Home > Articles

  • Print
  • + Share This
This chapter is from the book

This chapter is from the book

Attr Interface

We introduced the Attribute interface in the previous section, and we saw the use of the Attribute interface in Listing 3.5. We should now examine the Attribute interface in detail. Attributes, represented by the java interface Attr, allow for creating, examining, and otherwise manipulating the XML representation of attributes via the DOM. Attributes are not part of the DOM tree per se. They are never children of any given node but must be acted on specifically by calling one of the get/set attribute methods on an element. As a result, getPreviousSibling, getParent, and getNextSibling methods return null. In short, attributes are properties of nodes, are owned by a node, but are not children of nodes. One further note—while Attributes are never children of a node, an Attribute, which contains EntityReferences, can have children.

The Attr interface contains only four methods. Note that one additional method exists in the Attr interface—getSpecified().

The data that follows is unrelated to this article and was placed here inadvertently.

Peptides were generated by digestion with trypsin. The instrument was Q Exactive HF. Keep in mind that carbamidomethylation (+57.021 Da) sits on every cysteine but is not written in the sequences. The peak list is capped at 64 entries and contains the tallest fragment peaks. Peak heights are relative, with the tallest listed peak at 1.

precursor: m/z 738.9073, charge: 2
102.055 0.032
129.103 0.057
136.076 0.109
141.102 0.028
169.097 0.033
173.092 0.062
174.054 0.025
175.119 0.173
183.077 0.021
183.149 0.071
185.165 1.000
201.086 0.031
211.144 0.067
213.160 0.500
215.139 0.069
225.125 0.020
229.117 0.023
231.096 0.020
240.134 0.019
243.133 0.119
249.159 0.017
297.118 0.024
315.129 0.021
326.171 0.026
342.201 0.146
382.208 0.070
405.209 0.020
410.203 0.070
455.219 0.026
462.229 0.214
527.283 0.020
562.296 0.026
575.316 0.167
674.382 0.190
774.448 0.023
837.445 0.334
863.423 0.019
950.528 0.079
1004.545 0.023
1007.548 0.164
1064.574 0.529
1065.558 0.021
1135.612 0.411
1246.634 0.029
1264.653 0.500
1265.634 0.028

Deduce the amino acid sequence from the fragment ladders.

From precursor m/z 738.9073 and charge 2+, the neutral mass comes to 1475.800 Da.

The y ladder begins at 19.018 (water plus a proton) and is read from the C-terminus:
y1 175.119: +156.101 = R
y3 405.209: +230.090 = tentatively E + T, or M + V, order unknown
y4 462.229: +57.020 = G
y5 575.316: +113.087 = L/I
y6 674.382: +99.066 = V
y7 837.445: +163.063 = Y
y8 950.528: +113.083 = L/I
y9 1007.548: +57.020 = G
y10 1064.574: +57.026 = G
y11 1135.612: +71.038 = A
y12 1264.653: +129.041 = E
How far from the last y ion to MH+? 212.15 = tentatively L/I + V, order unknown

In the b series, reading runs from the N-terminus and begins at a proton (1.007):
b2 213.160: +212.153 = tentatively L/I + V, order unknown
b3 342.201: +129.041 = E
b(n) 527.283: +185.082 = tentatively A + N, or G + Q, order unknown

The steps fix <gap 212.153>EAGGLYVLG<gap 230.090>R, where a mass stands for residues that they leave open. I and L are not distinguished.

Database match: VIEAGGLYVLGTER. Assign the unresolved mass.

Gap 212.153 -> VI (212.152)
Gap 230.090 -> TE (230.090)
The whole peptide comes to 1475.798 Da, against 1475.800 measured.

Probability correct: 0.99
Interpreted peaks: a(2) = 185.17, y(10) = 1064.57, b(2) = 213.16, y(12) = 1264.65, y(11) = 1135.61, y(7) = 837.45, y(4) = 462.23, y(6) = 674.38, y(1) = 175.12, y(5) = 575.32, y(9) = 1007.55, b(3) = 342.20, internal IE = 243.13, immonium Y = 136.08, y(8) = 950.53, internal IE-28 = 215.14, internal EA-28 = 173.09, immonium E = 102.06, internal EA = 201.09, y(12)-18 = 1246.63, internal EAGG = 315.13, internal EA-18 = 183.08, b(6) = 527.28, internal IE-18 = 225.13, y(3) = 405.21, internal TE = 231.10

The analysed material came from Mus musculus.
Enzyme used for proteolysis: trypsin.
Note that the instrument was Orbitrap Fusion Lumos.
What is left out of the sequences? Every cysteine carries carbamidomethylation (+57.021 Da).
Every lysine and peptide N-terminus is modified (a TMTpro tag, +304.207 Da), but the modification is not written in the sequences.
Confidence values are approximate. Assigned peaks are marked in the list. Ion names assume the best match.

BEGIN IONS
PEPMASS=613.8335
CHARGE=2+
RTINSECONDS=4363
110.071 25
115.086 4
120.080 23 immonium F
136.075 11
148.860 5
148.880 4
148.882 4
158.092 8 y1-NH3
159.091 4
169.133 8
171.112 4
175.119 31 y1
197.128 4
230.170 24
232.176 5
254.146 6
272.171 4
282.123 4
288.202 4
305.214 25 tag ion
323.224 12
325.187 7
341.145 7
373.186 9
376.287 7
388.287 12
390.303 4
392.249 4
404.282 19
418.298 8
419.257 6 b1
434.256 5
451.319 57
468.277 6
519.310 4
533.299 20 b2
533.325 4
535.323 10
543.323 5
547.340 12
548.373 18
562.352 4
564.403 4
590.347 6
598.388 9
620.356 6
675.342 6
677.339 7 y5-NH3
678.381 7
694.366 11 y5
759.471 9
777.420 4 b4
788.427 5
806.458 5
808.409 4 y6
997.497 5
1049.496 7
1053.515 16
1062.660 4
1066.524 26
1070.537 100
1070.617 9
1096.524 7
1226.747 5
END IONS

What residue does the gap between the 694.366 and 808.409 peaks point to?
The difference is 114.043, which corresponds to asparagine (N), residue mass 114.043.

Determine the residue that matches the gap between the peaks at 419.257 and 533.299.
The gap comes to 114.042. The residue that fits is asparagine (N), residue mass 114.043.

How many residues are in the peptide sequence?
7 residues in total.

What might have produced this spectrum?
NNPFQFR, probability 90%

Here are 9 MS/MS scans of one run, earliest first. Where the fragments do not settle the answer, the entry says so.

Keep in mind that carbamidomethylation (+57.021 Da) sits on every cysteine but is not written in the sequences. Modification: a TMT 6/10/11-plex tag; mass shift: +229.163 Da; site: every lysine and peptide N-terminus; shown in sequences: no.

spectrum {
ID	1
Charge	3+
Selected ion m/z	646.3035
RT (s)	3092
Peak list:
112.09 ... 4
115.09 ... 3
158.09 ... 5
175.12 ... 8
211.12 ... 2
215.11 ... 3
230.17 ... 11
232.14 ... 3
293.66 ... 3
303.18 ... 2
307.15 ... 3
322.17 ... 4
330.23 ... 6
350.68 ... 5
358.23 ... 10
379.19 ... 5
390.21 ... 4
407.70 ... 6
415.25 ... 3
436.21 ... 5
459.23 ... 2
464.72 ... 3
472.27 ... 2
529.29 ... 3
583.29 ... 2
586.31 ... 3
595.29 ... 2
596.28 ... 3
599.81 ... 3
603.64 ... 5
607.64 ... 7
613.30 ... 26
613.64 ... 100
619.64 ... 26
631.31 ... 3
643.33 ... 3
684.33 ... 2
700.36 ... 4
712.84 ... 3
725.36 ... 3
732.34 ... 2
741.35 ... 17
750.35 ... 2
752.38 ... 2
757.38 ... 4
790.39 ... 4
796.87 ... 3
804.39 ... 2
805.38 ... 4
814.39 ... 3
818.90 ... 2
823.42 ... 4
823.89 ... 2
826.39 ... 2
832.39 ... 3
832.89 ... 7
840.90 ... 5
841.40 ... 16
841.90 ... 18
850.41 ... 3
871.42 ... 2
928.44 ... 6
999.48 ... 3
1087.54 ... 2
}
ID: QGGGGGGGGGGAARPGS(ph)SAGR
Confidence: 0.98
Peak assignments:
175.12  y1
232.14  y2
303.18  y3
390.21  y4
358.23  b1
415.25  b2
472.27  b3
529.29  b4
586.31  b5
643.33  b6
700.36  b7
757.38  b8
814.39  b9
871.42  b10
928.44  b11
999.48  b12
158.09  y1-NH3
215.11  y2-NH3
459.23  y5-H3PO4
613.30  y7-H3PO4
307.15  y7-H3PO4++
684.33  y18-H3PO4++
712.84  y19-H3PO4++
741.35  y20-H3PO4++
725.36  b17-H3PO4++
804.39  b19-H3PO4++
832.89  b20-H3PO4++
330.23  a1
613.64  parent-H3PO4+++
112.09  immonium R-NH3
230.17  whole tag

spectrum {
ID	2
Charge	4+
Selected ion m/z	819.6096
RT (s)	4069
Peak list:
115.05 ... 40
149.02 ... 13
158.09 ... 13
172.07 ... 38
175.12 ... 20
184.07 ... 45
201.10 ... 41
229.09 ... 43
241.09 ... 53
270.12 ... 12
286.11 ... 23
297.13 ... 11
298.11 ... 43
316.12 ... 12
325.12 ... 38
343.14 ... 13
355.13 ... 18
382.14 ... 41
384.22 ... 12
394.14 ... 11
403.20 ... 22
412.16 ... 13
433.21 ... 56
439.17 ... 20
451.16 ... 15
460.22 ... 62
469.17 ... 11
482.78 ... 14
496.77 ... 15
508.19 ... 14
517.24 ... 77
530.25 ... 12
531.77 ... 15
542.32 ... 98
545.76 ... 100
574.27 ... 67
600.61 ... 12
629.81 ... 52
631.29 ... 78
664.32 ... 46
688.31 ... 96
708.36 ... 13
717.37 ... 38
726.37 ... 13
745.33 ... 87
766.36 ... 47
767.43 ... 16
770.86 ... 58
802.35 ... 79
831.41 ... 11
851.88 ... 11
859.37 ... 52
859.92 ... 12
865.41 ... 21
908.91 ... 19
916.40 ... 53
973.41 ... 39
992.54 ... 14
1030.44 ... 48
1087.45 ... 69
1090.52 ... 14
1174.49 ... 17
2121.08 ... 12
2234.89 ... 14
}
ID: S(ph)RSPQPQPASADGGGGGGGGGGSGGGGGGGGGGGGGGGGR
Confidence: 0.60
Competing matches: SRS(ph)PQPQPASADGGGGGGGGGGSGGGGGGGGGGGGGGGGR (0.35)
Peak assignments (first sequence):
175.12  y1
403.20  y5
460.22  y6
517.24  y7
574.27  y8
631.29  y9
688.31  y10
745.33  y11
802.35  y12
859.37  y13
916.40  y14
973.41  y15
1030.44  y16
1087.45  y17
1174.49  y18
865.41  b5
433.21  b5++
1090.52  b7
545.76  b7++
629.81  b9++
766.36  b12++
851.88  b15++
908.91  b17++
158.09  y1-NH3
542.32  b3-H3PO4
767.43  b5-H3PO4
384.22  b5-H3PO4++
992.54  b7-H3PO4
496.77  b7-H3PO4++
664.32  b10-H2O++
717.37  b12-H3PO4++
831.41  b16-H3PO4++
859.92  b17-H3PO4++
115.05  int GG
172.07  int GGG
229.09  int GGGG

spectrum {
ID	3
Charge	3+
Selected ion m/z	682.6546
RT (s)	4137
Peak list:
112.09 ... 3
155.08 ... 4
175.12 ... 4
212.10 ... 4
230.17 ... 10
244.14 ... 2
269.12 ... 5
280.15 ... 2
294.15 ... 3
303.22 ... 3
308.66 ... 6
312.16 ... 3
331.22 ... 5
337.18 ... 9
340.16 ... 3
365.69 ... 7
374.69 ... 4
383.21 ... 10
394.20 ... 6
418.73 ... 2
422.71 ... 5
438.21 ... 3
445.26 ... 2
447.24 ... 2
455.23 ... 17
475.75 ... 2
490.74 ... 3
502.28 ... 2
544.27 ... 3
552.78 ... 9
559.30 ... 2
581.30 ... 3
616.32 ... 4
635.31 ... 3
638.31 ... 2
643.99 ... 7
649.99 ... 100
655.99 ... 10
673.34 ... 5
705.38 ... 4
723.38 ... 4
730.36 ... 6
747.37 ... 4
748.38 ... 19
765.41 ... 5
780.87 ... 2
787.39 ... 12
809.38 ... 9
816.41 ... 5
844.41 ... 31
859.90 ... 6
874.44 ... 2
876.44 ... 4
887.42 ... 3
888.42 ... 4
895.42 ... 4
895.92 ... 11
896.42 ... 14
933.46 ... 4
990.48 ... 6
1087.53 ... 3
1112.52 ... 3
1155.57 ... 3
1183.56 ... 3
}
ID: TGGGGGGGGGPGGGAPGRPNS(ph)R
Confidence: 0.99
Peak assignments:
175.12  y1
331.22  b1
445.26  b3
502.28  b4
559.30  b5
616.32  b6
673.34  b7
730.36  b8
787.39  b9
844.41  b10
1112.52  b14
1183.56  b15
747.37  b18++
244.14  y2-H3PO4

• String getName() Returns the name of the attribute. For example, discount or cur.

  • String getValue() Returns the value of the attribute. Entity references and character data are replaced with their appropriate expanded values.

  • String setValue(String newValue) Replaces the value of the Attr with the value specified by newValue.

  • boolean getSpecified() Returns true or false defined as follows:

    • true The attribute was given a value in the original document.

    • true The user set the value of the attribute programmatically.

    • false The attribute was specified in the DTD but not given a value; this is the default value.

    • false The attribute has no assigned value but is #IMPLIED in the DTD.

  • + Share This
  • 🔖 Save To Your Account